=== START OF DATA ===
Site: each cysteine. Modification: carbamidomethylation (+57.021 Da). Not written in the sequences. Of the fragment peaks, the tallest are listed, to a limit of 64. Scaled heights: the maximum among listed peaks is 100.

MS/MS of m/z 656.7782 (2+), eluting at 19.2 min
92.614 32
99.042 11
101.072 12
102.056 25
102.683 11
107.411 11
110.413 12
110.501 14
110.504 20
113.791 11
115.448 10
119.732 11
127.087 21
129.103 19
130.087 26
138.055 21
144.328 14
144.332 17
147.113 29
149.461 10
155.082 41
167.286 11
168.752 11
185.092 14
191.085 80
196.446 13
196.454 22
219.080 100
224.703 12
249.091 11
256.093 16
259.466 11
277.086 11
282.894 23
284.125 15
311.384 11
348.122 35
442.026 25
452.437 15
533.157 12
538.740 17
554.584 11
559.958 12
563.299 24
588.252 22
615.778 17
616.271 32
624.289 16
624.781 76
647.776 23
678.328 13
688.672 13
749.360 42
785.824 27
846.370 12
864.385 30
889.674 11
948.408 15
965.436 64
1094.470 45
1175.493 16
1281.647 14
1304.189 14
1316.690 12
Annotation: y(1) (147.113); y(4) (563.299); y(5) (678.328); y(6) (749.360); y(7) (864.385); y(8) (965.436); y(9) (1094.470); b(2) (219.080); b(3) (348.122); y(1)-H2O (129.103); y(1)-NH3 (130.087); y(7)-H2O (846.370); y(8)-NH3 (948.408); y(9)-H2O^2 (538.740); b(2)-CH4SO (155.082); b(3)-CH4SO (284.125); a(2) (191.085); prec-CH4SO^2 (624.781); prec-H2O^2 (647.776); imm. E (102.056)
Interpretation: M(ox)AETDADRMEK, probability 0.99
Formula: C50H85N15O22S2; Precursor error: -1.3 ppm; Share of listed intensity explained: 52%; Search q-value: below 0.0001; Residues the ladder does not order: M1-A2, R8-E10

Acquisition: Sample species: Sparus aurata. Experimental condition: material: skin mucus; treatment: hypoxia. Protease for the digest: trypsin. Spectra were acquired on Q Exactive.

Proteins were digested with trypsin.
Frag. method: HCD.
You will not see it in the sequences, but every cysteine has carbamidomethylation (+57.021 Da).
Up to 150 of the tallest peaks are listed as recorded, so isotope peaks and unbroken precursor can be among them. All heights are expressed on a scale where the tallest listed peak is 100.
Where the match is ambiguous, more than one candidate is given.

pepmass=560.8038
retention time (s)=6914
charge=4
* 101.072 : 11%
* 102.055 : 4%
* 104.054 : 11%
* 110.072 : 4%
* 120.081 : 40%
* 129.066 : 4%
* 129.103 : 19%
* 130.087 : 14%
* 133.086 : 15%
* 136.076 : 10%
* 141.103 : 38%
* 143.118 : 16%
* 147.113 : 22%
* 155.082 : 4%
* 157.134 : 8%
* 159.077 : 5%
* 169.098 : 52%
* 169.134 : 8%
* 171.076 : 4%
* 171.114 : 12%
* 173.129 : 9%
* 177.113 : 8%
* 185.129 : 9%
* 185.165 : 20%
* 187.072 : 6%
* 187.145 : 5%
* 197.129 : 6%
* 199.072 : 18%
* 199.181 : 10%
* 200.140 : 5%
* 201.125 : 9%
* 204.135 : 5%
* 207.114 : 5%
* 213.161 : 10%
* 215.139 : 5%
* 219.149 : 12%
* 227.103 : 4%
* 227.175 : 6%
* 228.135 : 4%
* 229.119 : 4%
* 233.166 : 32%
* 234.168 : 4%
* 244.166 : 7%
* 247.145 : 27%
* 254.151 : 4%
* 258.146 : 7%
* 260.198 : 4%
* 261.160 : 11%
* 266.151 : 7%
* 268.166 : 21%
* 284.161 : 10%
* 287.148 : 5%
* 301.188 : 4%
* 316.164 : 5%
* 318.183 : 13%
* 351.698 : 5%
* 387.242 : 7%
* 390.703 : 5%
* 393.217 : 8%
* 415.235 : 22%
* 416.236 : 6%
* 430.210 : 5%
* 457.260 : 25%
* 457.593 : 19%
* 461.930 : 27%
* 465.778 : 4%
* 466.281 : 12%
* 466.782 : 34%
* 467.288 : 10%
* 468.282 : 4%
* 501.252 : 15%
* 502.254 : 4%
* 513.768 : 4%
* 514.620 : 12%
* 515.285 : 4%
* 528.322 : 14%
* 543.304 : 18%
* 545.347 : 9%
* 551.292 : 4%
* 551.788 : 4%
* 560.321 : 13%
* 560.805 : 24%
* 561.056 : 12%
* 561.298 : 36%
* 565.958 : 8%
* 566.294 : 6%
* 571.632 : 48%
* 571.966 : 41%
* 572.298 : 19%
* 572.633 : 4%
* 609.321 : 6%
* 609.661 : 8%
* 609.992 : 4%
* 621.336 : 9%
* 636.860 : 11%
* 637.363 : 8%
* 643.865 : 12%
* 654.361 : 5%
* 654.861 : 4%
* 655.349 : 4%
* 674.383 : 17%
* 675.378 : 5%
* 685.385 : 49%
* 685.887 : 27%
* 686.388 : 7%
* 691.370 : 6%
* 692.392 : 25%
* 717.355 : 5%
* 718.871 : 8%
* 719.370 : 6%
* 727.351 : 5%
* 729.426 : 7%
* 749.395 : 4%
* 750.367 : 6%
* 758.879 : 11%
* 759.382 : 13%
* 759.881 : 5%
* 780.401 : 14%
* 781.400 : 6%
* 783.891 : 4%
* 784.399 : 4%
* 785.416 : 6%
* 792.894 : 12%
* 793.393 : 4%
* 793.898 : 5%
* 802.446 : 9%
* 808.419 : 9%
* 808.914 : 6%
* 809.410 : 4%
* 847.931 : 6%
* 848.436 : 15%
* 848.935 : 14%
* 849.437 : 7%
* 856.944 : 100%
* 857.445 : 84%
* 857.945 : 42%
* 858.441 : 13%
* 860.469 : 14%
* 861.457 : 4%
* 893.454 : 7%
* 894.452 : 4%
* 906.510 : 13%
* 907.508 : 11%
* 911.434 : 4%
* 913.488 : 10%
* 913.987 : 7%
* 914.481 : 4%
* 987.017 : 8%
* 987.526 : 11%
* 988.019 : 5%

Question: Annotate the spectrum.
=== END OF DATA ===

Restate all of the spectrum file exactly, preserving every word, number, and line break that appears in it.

Site: each cysteine. Modification: carbamidomethylation (+57.021 Da). Not written in the sequences. Of the fragment peaks, the tallest are listed, to a limit of 64. Scaled heights: the maximum among listed peaks is 100.

MS/MS of m/z 656.7782 (2+), eluting at 19.2 min
92.614 32
99.042 11
101.072 12
102.056 25
102.683 11
107.411 11
110.413 12
110.501 14
110.504 20
113.791 11
115.448 10
119.732 11
127.087 21
129.103 19
130.087 26
138.055 21
144.328 14
144.332 17
147.113 29
149.461 10
155.082 41
167.286 11
168.752 11
185.092 14
191.085 80
196.446 13
196.454 22
219.080 100
224.703 12
249.091 11
256.093 16
259.466 11
277.086 11
282.894 23
284.125 15
311.384 11
348.122 35
442.026 25
452.437 15
533.157 12
538.740 17
554.584 11
559.958 12
563.299 24
588.252 22
615.778 17
616.271 32
624.289 16
624.781 76
647.776 23
678.328 13
688.672 13
749.360 42
785.824 27
846.370 12
864.385 30
889.674 11
948.408 15
965.436 64
1094.470 45
1175.493 16
1281.647 14
1304.189 14
1316.690 12
Annotation: y(1) (147.113); y(4) (563.299); y(5) (678.328); y(6) (749.360); y(7) (864.385); y(8) (965.436); y(9) (1094.470); b(2) (219.080); b(3) (348.122); y(1)-H2O (129.103); y(1)-NH3 (130.087); y(7)-H2O (846.370); y(8)-NH3 (948.408); y(9)-H2O^2 (538.740); b(2)-CH4SO (155.082); b(3)-CH4SO (284.125); a(2) (191.085); prec-CH4SO^2 (624.781); prec-H2O^2 (647.776); imm. E (102.056)
Interpretation: M(ox)AETDADRMEK, probability 0.99
Formula: C50H85N15O22S2; Precursor error: -1.3 ppm; Share of listed intensity explained: 52%; Search q-value: below 0.0001; Residues the ladder does not order: M1-A2, R8-E10

Acquisition: Sample species: Sparus aurata. Experimental condition: material: skin mucus; treatment: hypoxia. Protease for the digest: trypsin. Spectra were acquired on Q Exactive.

Proteins were digested with trypsin.
Frag. method: HCD.
You will not see it in the sequences, but every cysteine has carbamidomethylation (+57.021 Da).
Up to 150 of the tallest peaks are listed as recorded, so isotope peaks and unbroken precursor can be among them. All heights are expressed on a scale where the tallest listed peak is 100.
Where the match is ambiguous, more than one candidate is given.

pepmass=560.8038
retention time (s)=6914
charge=4
* 101.072 : 11%
* 102.055 : 4%
* 104.054 : 11%
* 110.072 : 4%
* 120.081 : 40%
* 129.066 : 4%
* 129.103 : 19%
* 130.087 : 14%
* 133.086 : 15%
* 136.076 : 10%
* 141.103 : 38%
* 143.118 : 16%
* 147.113 : 22%
* 155.082 : 4%
* 157.134 : 8%
* 159.077 : 5%
* 169.098 : 52%
* 169.134 : 8%
* 171.076 : 4%
* 171.114 : 12%
* 173.129 : 9%
* 177.113 : 8%
* 185.129 : 9%
* 185.165 : 20%
* 187.072 : 6%
* 187.145 : 5%
* 197.129 : 6%
* 199.072 : 18%
* 199.181 : 10%
* 200.140 : 5%
* 201.125 : 9%
* 204.135 : 5%
* 207.114 : 5%
* 213.161 : 10%
* 215.139 : 5%
* 219.149 : 12%
* 227.103 : 4%
* 227.175 : 6%
* 228.135 : 4%
* 229.119 : 4%
* 233.166 : 32%
* 234.168 : 4%
* 244.166 : 7%
* 247.145 : 27%
* 254.151 : 4%
* 258.146 : 7%
* 260.198 : 4%
* 261.160 : 11%
* 266.151 : 7%
* 268.166 : 21%
* 284.161 : 10%
* 287.148 : 5%
* 301.188 : 4%
* 316.164 : 5%
* 318.183 : 13%
* 351.698 : 5%
* 387.242 : 7%
* 390.703 : 5%
* 393.217 : 8%
* 415.235 : 22%
* 416.236 : 6%
* 430.210 : 5%
* 457.260 : 25%
* 457.593 : 19%
* 461.930 : 27%
* 465.778 : 4%
* 466.281 : 12%
* 466.782 : 34%
* 467.288 : 10%
* 468.282 : 4%
* 501.252 : 15%
* 502.254 : 4%
* 513.768 : 4%
* 514.620 : 12%
* 515.285 : 4%
* 528.322 : 14%
* 543.304 : 18%
* 545.347 : 9%
* 551.292 : 4%
* 551.788 : 4%
* 560.321 : 13%
* 560.805 : 24%
* 561.056 : 12%
* 561.298 : 36%
* 565.958 : 8%
* 566.294 : 6%
* 571.632 : 48%
* 571.966 : 41%
* 572.298 : 19%
* 572.633 : 4%
* 609.321 : 6%
* 609.661 : 8%
* 609.992 : 4%
* 621.336 : 9%
* 636.860 : 11%
* 637.363 : 8%
* 643.865 : 12%
* 654.361 : 5%
* 654.861 : 4%
* 655.349 : 4%
* 674.383 : 17%
* 675.378 : 5%
* 685.385 : 49%
* 685.887 : 27%
* 686.388 : 7%
* 691.370 : 6%
* 692.392 : 25%
* 717.355 : 5%
* 718.871 : 8%
* 719.370 : 6%
* 727.351 : 5%
* 729.426 : 7%
* 749.395 : 4%
* 750.367 : 6%
* 758.879 : 11%
* 759.382 : 13%
* 759.881 : 5%
* 780.401 : 14%
* 781.400 : 6%
* 783.891 : 4%
* 784.399 : 4%
* 785.416 : 6%
* 792.894 : 12%
* 793.393 : 4%
* 793.898 : 5%
* 802.446 : 9%
* 808.419 : 9%
* 808.914 : 6%
* 809.410 : 4%
* 847.931 : 6%
* 848.436 : 15%
* 848.935 : 14%
* 849.437 : 7%
* 856.944 : 100%
* 857.445 : 84%
* 857.945 : 42%
* 858.441 : 13%
* 860.469 : 14%
* 861.457 : 4%
* 893.454 : 7%
* 894.452 : 4%
* 906.510 : 13%
* 907.508 : 11%
* 911.434 : 4%
* 913.488 : 10%
* 913.987 : 7%
* 914.481 : 4%
* 987.017 : 8%
* 987.526 : 11%
* 988.019 : 5%

Question: Annotate the spectrum.